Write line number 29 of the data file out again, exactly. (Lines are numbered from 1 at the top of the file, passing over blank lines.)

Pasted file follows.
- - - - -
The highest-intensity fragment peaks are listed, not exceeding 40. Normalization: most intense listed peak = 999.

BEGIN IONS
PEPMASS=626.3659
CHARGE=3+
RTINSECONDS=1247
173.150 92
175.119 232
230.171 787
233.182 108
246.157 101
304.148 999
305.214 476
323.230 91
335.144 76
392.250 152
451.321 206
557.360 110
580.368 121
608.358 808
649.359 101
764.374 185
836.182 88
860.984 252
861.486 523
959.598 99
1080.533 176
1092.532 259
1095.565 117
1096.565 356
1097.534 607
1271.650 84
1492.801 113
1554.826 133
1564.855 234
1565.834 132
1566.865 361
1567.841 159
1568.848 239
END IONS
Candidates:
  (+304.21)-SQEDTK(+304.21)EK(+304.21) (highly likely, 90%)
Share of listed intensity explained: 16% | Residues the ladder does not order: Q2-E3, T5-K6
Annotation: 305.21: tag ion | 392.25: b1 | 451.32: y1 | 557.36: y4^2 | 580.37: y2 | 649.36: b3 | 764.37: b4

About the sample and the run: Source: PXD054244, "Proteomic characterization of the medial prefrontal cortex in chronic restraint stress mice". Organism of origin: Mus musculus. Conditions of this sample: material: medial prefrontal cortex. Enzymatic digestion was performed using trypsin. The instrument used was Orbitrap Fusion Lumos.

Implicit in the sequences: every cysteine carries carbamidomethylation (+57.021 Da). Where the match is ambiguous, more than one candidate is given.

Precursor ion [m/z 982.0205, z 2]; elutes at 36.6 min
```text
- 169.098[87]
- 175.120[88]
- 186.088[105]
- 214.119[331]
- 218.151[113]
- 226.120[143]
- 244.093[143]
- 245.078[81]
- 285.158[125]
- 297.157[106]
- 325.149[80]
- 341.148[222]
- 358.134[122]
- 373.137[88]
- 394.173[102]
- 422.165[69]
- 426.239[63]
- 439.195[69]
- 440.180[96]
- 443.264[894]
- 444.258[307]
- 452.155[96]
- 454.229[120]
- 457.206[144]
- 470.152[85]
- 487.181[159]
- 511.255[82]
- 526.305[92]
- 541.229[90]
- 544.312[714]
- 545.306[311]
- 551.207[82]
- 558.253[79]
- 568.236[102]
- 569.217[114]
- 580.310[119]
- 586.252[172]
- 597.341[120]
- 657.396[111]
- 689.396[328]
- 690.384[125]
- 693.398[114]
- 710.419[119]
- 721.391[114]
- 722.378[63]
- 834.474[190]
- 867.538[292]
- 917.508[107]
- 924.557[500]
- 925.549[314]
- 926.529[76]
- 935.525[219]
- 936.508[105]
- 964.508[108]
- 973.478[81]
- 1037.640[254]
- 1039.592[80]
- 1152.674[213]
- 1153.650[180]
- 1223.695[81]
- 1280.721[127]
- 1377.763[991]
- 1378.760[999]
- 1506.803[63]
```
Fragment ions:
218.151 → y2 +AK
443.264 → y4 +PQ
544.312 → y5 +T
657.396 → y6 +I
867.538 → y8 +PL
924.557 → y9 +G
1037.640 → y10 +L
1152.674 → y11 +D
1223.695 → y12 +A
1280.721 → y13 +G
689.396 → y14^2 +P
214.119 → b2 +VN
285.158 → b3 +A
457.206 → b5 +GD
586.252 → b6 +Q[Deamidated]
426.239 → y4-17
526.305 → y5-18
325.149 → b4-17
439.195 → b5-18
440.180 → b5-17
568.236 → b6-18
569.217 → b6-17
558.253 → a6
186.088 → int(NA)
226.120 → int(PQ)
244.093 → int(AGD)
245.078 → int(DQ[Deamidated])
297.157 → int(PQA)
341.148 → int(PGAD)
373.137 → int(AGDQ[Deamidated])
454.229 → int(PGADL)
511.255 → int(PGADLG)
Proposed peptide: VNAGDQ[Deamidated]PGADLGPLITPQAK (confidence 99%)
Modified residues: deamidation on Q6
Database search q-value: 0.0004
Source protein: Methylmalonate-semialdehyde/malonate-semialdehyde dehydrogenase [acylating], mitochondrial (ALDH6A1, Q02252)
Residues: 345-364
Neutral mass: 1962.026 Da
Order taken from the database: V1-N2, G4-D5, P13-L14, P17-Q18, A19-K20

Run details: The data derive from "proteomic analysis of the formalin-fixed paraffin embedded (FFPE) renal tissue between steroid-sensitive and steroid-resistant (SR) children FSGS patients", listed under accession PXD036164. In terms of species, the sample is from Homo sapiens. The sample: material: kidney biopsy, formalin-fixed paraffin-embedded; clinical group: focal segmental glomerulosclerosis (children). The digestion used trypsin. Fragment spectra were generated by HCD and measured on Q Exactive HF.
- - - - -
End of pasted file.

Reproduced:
1096.565 356